Friday, September 11, 2009

TKC interviews "Library w/o Books" headmaster Tracy

UPDATE: 9/11/09 6:48PM PDT - Podcast 60 is ready.
UPDATE2: midnight - Podcast Extra: Library tour and actual plans
A bit of nostalgia in the image to the left... Note the laptops on the tables of course :-)
  Clicking on the image or on the next link takes you to a brief story on the surging use of the New York City Library though it's not due to the best of reasons -- but it's a good and welcome resource for those who need to find a job in a world requiring wired access.  The article's actual title is "The Library Renaissance."

The article also links back to an article in March on the library's efforts to help jobseekers and points out that "...with Web sites largely having replaced newspapers as the most common job-listing venues, finding work without Internet access has become increasingly difficult."

In connection with the recent story on "A Library Without Books," the Boston Globe article, had said that Cushing Academy had "...decided to give their collection - aside from a few hundred children’s books and valuable antiquarian works - to local schools and libraries," although the Globe's writer, David Abel, mentioned, in another paragraph, that the school's administrators had "decided to discard all their books and have given away half of what stocked their sprawling stacks " -- many have been disbelieving that a school would do this.

 Others, as I mentioned in the Comments area, had seen this as understandable for a school library as opposed to a public library, because in a college-preparatory school like this, the library is used mainly for a quiet and WIRED place for students to go with their laptops.  Students are focused on specifically-assigned books, and the Net gives speedier search access to additional information on those assigned topics -- while a public library acts as a physical database of materials the general public can browse at leisure, though they also have considerable wired access now and terrific online-resources, generally.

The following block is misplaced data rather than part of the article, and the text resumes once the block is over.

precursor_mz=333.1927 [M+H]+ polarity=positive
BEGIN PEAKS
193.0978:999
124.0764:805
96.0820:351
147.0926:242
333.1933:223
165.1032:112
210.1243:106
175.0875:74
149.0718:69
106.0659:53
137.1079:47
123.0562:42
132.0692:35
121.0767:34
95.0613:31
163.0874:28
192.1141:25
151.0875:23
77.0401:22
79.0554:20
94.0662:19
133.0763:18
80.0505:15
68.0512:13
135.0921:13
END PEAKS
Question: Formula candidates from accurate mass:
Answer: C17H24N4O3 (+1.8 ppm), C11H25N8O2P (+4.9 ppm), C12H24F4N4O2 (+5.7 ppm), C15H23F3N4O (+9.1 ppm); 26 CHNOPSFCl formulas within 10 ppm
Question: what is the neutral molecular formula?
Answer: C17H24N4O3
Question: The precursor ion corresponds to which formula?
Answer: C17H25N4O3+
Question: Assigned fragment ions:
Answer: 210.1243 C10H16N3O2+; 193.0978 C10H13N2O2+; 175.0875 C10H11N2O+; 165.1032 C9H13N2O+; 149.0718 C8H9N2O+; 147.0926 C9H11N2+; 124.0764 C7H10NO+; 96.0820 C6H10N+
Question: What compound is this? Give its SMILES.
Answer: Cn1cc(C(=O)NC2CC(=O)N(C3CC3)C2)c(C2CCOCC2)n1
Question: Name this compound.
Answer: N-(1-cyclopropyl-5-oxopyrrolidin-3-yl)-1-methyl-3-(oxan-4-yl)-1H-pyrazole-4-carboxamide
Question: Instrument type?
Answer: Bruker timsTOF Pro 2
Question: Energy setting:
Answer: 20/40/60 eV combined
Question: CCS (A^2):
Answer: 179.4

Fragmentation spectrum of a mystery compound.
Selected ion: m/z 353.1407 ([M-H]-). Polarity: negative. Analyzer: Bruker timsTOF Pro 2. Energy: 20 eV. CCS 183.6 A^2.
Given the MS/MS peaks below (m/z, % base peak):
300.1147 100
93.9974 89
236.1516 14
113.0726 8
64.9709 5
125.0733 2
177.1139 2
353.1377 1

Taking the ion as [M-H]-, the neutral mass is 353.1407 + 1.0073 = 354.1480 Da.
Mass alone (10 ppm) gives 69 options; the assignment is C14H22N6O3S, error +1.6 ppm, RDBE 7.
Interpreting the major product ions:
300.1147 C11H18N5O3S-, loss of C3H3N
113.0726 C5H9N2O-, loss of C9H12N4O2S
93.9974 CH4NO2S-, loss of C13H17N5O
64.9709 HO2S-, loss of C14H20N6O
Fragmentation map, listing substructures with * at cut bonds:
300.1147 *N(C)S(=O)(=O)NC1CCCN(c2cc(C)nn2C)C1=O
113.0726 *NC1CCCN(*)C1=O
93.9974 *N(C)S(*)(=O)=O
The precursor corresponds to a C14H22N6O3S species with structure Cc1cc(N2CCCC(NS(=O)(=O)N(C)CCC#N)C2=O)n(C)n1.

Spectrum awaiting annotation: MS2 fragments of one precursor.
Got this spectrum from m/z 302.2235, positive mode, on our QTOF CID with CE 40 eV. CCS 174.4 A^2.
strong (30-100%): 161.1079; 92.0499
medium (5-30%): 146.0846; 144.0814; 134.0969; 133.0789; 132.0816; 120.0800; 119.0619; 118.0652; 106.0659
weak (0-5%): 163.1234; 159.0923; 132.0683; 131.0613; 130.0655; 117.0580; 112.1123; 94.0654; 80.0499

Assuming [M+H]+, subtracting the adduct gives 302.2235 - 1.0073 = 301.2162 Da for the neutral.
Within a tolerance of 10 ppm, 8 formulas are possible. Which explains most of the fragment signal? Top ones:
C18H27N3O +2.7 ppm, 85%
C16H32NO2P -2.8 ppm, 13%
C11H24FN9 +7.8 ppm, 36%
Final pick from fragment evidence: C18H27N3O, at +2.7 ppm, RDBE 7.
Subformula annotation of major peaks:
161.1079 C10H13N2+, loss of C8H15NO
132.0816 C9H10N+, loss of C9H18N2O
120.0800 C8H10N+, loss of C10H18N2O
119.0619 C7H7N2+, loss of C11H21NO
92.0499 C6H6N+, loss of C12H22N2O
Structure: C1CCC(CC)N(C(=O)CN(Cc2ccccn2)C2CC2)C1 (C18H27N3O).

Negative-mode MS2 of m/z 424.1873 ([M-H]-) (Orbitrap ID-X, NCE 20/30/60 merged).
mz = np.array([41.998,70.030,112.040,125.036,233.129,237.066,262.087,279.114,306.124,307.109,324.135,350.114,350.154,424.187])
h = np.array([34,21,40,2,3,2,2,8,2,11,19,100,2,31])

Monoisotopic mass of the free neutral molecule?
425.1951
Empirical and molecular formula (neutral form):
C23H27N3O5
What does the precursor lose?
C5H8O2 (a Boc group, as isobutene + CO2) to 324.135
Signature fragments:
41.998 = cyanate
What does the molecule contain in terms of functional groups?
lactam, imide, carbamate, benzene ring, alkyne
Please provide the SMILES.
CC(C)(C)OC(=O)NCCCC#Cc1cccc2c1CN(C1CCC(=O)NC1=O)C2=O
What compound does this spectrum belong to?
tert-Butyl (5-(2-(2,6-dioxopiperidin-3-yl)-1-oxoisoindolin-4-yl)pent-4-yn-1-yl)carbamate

Also, most junior high and high school libraries don't have 20,000+ books in them.
 Cushing Academy has only a few hundred students and the annual fee for attending the school is between $31,200 and $42,850 -- not your average college-prep school.

The reaction has been quite divided, and Len Edgerly of the popular podcast, The Kindle Chronicles, decided to interview the apparent driving force behind the changes, headmaster James Tracy, on the school's library plan.  Many are concerned about the precedent.

  Edgerly has said on Twitter that "Globe's got it wrong" and expanded a little in an email when I asked him about this before we are able to hear the interview when it is uploaded Friday night 9/11/09 (tonight) to the Kindle Chronicles site.  He gave me permission to quote him.
' The TVs are essentially computer monitors, available for kids to work collaboratively on, with controls somehow at their seats.  Also, the Globe got it wrong - the school library will have 10k books of the 20k there now, and several other thousand are being distributed to departments. So actual reduction in volumes is about 7K or 8k...

Any volume which was donated to the school as a memorial is being retained in the collection.   They see the new library becoming the epicenter of the school for students and faculty, compared with its former reality as a little-used collection of traditional books infrequently visited by anyone...

Slide 4 caption includes this: "Cushing Junior Tia Alliy shelved a heavy volume onto a shelf holding the spared books." In fact, that shelf is one of half the original shelves still in the library." '

 That last caption is reassuring when the Boston Globe titled another caption with the contradicting "The school's new "learning center" will have no books -- they have been donated or discarded." -- unless they mean the 'spared' books will be available where they are donated.  All in all, it was a very confusing article, as it turns out.

A look at the full range of Dr. Tracy's approach to the topic can be seen in a talk he gave at a symposium, "Libraries Beyond Books: A Call for New Paradigms."  It's an interesting read, but his choice of words is not always helpful for his case, which can sound 'extreme' when he writes: "This is why, at Cushing Academy, where we are dedicated to forging the most far-sighted pedagogies for twenty-first century education, we have decided to be bookless within a year."

So, in light of all of the above, I recommend that all interested tune in to The Kindle Chronicles Podcast sometime Friday night to hear or download Len Edgerly's interview with headmaster Tracy.  There's now the podcast Extra of a tour of the library and a look at the mockup of their actual plans, with Bruce Lemieux, Director of Technology, and Susie Carlisle, Dean of Faculty and Academics.